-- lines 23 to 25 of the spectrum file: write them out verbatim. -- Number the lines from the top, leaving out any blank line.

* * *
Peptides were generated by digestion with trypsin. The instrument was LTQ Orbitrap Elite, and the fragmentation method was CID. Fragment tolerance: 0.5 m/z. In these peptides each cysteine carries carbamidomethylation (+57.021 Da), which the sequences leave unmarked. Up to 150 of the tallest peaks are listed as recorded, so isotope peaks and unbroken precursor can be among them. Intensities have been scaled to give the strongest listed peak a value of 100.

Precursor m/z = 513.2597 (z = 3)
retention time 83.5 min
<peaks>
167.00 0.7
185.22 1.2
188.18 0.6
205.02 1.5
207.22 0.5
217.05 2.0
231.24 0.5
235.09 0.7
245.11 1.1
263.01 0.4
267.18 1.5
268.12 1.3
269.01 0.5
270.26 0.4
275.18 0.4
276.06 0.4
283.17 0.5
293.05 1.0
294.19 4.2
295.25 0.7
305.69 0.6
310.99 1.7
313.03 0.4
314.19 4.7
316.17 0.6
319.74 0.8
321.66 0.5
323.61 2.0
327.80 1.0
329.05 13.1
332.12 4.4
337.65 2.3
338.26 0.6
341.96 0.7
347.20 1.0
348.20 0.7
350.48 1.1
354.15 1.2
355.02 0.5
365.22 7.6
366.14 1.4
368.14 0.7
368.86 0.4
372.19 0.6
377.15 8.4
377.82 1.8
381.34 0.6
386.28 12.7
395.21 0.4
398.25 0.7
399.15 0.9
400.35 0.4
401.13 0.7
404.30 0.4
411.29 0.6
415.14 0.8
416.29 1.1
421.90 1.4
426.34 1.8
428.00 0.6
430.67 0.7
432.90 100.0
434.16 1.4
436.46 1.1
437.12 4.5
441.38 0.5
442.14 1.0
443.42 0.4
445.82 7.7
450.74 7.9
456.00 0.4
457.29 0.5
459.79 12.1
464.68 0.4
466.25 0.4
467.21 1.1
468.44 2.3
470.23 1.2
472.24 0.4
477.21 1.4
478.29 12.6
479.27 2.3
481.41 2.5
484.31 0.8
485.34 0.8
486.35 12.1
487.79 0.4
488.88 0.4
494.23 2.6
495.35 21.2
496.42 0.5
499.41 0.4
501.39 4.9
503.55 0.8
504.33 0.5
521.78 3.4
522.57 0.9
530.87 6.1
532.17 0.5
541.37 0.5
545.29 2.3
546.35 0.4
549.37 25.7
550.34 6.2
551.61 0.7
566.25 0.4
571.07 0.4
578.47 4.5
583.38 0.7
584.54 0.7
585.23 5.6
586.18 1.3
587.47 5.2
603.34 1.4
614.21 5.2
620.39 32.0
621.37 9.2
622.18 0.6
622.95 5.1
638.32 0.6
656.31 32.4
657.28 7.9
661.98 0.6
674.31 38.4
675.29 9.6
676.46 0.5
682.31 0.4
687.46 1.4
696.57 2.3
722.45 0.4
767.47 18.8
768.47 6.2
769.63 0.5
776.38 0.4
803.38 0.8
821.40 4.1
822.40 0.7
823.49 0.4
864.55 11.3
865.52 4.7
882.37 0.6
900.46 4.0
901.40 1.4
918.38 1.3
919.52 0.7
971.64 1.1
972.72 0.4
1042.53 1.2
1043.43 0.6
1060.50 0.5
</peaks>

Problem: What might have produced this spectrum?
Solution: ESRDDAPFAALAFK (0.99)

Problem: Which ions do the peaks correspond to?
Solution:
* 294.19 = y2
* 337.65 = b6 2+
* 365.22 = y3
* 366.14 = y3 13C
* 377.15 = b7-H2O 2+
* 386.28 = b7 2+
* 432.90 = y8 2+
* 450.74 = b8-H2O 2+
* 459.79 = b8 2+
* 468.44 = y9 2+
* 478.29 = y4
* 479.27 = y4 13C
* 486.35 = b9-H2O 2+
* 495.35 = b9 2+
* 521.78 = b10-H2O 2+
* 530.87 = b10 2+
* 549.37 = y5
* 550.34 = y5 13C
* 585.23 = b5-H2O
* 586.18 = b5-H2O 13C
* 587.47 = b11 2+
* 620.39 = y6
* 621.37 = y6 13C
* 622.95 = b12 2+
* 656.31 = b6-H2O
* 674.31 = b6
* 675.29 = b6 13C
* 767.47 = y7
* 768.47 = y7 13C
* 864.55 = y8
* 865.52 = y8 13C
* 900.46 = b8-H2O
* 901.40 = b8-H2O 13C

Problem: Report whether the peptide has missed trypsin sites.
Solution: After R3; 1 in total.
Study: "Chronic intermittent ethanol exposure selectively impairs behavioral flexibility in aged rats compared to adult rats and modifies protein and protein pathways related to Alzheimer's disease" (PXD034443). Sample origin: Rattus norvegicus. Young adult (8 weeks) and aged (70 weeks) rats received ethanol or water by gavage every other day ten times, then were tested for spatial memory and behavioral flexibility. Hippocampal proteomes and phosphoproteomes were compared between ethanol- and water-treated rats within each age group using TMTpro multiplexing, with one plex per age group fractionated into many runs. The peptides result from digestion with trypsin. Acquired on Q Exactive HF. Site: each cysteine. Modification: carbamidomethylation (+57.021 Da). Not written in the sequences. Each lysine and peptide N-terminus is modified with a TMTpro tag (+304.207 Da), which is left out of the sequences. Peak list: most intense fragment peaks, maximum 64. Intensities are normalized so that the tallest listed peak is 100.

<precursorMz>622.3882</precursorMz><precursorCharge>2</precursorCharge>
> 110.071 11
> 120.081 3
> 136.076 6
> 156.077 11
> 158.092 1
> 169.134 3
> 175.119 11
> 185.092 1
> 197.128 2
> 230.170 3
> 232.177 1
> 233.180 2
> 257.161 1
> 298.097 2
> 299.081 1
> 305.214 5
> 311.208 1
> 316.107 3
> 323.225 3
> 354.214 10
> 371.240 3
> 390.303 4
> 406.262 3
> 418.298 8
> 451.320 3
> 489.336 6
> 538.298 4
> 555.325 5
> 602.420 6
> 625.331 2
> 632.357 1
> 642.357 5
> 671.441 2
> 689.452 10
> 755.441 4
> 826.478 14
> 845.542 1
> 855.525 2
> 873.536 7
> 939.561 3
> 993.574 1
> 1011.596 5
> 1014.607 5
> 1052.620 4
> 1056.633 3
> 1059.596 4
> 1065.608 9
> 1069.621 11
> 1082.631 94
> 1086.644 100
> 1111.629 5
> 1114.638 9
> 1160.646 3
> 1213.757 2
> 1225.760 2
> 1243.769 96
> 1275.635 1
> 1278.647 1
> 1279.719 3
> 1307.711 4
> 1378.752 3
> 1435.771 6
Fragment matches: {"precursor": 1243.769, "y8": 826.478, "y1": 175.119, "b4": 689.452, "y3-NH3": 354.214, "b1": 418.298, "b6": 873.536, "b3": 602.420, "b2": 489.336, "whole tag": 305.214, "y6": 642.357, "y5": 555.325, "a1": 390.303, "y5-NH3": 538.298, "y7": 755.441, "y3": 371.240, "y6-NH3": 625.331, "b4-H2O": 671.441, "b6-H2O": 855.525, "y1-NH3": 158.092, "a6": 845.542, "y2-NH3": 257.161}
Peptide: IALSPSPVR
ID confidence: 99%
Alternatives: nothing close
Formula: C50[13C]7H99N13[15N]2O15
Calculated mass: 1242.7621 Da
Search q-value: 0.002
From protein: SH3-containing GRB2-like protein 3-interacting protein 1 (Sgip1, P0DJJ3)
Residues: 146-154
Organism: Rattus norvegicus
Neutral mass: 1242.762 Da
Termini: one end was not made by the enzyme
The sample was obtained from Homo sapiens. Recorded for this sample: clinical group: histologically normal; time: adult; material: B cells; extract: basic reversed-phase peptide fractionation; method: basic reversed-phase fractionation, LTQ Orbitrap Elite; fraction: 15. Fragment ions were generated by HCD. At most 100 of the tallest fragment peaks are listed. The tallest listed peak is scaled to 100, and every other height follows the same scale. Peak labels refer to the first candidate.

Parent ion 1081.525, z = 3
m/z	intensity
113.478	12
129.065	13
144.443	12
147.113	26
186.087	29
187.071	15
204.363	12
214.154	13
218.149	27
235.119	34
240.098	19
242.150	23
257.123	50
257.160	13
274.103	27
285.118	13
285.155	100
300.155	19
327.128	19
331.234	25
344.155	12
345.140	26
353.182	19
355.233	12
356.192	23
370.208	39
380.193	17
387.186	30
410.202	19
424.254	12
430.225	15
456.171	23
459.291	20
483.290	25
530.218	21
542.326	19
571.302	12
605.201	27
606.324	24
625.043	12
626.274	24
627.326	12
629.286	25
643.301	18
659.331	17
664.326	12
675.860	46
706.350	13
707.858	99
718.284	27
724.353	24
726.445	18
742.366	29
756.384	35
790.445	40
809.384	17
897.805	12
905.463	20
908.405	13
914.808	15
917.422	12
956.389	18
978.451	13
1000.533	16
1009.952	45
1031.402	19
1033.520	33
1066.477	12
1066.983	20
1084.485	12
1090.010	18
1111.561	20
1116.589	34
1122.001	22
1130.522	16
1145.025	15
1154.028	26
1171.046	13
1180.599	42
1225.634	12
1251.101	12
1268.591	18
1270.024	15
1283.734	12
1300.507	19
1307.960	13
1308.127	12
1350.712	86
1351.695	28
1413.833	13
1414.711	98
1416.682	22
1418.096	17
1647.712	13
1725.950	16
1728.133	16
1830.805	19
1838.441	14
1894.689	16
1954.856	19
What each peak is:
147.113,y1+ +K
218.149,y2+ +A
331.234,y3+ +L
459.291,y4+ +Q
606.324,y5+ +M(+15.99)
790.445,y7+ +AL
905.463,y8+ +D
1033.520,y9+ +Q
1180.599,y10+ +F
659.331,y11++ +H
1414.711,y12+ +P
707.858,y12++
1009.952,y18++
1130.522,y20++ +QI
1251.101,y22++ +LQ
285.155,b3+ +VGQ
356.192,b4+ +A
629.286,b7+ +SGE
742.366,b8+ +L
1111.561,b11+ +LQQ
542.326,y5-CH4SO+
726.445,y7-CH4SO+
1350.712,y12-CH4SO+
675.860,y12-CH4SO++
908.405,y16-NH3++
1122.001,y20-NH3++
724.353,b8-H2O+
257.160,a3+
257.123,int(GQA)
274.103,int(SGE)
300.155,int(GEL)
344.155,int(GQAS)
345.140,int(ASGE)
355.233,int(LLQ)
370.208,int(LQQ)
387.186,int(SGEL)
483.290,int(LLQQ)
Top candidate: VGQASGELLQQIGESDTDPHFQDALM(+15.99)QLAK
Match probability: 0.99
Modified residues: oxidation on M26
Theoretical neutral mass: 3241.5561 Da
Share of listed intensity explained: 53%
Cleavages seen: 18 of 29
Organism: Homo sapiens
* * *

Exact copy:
294.19 4.2
295.25 0.7
305.69 0.6